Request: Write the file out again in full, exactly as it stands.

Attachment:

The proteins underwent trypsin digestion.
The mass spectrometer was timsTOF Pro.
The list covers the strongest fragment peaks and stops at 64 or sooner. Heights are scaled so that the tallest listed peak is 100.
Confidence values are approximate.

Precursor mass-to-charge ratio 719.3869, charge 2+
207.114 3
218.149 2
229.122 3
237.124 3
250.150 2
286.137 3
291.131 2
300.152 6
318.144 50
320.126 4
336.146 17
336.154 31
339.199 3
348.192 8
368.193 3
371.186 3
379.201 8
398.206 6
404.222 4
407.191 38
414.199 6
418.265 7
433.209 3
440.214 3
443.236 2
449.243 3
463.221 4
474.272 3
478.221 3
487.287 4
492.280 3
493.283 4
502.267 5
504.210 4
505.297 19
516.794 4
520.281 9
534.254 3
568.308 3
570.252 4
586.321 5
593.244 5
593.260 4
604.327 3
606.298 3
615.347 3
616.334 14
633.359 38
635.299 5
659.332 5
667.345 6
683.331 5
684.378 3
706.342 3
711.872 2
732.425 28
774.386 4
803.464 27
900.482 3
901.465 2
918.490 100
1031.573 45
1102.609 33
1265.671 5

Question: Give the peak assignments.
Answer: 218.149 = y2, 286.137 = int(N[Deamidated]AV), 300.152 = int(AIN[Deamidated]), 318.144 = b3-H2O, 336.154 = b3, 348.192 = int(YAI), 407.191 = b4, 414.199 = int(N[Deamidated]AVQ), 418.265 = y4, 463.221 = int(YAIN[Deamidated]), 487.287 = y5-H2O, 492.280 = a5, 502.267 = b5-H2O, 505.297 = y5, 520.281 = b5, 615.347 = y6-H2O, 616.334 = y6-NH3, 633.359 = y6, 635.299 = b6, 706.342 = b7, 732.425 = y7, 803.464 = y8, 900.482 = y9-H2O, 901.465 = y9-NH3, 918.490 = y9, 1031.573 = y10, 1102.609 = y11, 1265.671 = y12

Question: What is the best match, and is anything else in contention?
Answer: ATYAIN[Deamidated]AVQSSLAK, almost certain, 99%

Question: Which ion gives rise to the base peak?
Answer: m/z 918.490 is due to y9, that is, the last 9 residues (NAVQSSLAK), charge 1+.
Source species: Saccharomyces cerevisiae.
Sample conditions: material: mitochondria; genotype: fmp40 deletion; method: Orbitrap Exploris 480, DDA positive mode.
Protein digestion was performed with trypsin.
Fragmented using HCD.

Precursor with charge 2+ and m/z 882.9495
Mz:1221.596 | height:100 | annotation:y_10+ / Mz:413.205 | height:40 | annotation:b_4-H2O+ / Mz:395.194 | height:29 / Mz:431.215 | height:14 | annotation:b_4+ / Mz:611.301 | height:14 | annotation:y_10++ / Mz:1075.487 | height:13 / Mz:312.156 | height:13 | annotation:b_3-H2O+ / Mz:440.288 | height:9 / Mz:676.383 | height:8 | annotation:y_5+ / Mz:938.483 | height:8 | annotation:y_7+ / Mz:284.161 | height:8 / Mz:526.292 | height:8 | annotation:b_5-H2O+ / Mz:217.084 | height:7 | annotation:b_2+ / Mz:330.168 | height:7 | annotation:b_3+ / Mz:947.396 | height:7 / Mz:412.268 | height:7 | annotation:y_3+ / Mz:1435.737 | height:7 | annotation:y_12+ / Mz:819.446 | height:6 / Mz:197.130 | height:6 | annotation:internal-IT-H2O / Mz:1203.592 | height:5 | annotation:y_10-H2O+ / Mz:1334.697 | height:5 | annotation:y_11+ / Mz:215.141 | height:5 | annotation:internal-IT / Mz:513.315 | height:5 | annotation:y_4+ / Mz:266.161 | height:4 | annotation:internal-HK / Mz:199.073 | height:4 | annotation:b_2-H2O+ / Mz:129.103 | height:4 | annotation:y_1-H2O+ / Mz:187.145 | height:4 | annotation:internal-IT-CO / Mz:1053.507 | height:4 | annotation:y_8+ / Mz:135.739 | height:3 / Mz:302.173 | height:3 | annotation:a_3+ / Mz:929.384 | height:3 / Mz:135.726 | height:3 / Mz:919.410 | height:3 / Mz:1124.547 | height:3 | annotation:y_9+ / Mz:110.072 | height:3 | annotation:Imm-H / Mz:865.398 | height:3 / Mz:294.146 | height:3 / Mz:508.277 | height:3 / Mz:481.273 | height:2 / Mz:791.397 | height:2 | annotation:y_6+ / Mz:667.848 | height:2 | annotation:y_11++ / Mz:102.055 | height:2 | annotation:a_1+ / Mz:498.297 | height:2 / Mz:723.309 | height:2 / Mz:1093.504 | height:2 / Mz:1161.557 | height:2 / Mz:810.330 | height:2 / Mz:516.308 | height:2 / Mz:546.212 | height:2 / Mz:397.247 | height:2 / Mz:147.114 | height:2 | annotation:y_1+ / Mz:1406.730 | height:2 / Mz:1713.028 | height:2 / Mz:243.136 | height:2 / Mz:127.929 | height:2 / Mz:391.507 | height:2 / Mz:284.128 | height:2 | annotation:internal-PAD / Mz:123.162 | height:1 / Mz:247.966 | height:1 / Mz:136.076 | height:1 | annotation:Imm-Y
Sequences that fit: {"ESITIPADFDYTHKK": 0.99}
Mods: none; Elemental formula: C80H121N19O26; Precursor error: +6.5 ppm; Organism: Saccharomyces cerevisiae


The proteins underwent trypsin digestion.
The mass spectrometer was timsTOF Pro.
The list covers the strongest fragment peaks and stops at 64 or sooner. Heights are scaled so that the tallest listed peak is 100.
Confidence values are approximate.

Precursor mass-to-charge ratio 719.3869, charge 2+
207.114 3
218.149 2
229.122 3
237.124 3
250.150 2
286.137 3
291.131 2
300.152 6
318.144 50
320.126 4
336.146 17
336.154 31
339.199 3
348.192 8
368.193 3
371.186 3
379.201 8
398.206 6
404.222 4
407.191 38
414.199 6
418.265 7
433.209 3
440.214 3
443.236 2
449.243 3
463.221 4
474.272 3
478.221 3
487.287 4
492.280 3
493.283 4
502.267 5
504.210 4
505.297 19
516.794 4
520.281 9
534.254 3
568.308 3
570.252 4
586.321 5
593.244 5
593.260 4
604.327 3
606.298 3
615.347 3
616.334 14
633.359 38
635.299 5
659.332 5
667.345 6
683.331 5
684.378 3
706.342 3
711.872 2
732.425 28
774.386 4
803.464 27
900.482 3
901.465 2
918.490 100
1031.573 45
1102.609 33
1265.671 5

Question: Give the peak assignments.
Answer: 218.149 = y2, 286.137 = int(N[Deamidated]AV), 300.152 = int(AIN[Deamidated]), 318.144 = b3-H2O, 336.154 = b3, 348.192 = int(YAI), 407.191 = b4, 414.199 = int(N[Deamidated]AVQ), 418.265 = y4, 463.221 = int(YAIN[Deamidated]), 487.287 = y5-H2O, 492.280 = a5, 502.267 = b5-H2O, 505.297 = y5, 520.281 = b5, 615.347 = y6-H2O, 616.334 = y6-NH3, 633.359 = y6, 635.299 = b6, 706.342 = b7, 732.425 = y7, 803.464 = y8, 900.482 = y9-H2O, 901.465 = y9-NH3, 918.490 = y9, 1031.573 = y10, 1102.609 = y11, 1265.671 = y12

Question: What is the best match, and is anything else in contention?
Answer: ATYAIN[Deamidated]AVQSSLAK, almost certain, 99%

Question: Which ion gives rise to the base peak?
Answer: m/z 918.490 is due to y9, that is, the last 9 residues (NAVQSSLAK), charge 1+.
Source species: Saccharomyces cerevisiae.
Sample conditions: material: mitochondria; genotype: fmp40 deletion; method: Orbitrap Exploris 480, DDA positive mode.
Protein digestion was performed with trypsin.
Fragmented using HCD.

Precursor with charge 2+ and m/z 882.9495
Mz:1221.596 | height:100 | annotation:y_10+ / Mz:413.205 | height:40 | annotation:b_4-H2O+ / Mz:395.194 | height:29 / Mz:431.215 | height:14 | annotation:b_4+ / Mz:611.301 | height:14 | annotation:y_10++ / Mz:1075.487 | height:13 / Mz:312.156 | height:13 | annotation:b_3-H2O+ / Mz:440.288 | height:9 / Mz:676.383 | height:8 | annotation:y_5+ / Mz:938.483 | height:8 | annotation:y_7+ / Mz:284.161 | height:8 / Mz:526.292 | height:8 | annotation:b_5-H2O+ / Mz:217.084 | height:7 | annotation:b_2+ / Mz:330.168 | height:7 | annotation:b_3+ / Mz:947.396 | height:7 / Mz:412.268 | height:7 | annotation:y_3+ / Mz:1435.737 | height:7 | annotation:y_12+ / Mz:819.446 | height:6 / Mz:197.130 | height:6 | annotation:internal-IT-H2O / Mz:1203.592 | height:5 | annotation:y_10-H2O+ / Mz:1334.697 | height:5 | annotation:y_11+ / Mz:215.141 | height:5 | annotation:internal-IT / Mz:513.315 | height:5 | annotation:y_4+ / Mz:266.161 | height:4 | annotation:internal-HK / Mz:199.073 | height:4 | annotation:b_2-H2O+ / Mz:129.103 | height:4 | annotation:y_1-H2O+ / Mz:187.145 | height:4 | annotation:internal-IT-CO / Mz:1053.507 | height:4 | annotation:y_8+ / Mz:135.739 | height:3 / Mz:302.173 | height:3 | annotation:a_3+ / Mz:929.384 | height:3 / Mz:135.726 | height:3 / Mz:919.410 | height:3 / Mz:1124.547 | height:3 | annotation:y_9+ / Mz:110.072 | height:3 | annotation:Imm-H / Mz:865.398 | height:3 / Mz:294.146 | height:3 / Mz:508.277 | height:3 / Mz:481.273 | height:2 / Mz:791.397 | height:2 | annotation:y_6+ / Mz:667.848 | height:2 | annotation:y_11++ / Mz:102.055 | height:2 | annotation:a_1+ / Mz:498.297 | height:2 / Mz:723.309 | height:2 / Mz:1093.504 | height:2 / Mz:1161.557 | height:2 / Mz:810.330 | height:2 / Mz:516.308 | height:2 / Mz:546.212 | height:2 / Mz:397.247 | height:2 / Mz:147.114 | height:2 | annotation:y_1+ / Mz:1406.730 | height:2 / Mz:1713.028 | height:2 / Mz:243.136 | height:2 / Mz:127.929 | height:2 / Mz:391.507 | height:2 / Mz:284.128 | height:2 | annotation:internal-PAD / Mz:123.162 | height:1 / Mz:247.966 | height:1 / Mz:136.076 | height:1 | annotation:Imm-Y
Sequences that fit: {"ESITIPADFDYTHKK": 0.99}
Mods: none; Elemental formula: C80H121N19O26; Precursor error: +6.5 ppm; Organism: Saccharomyces cerevisiae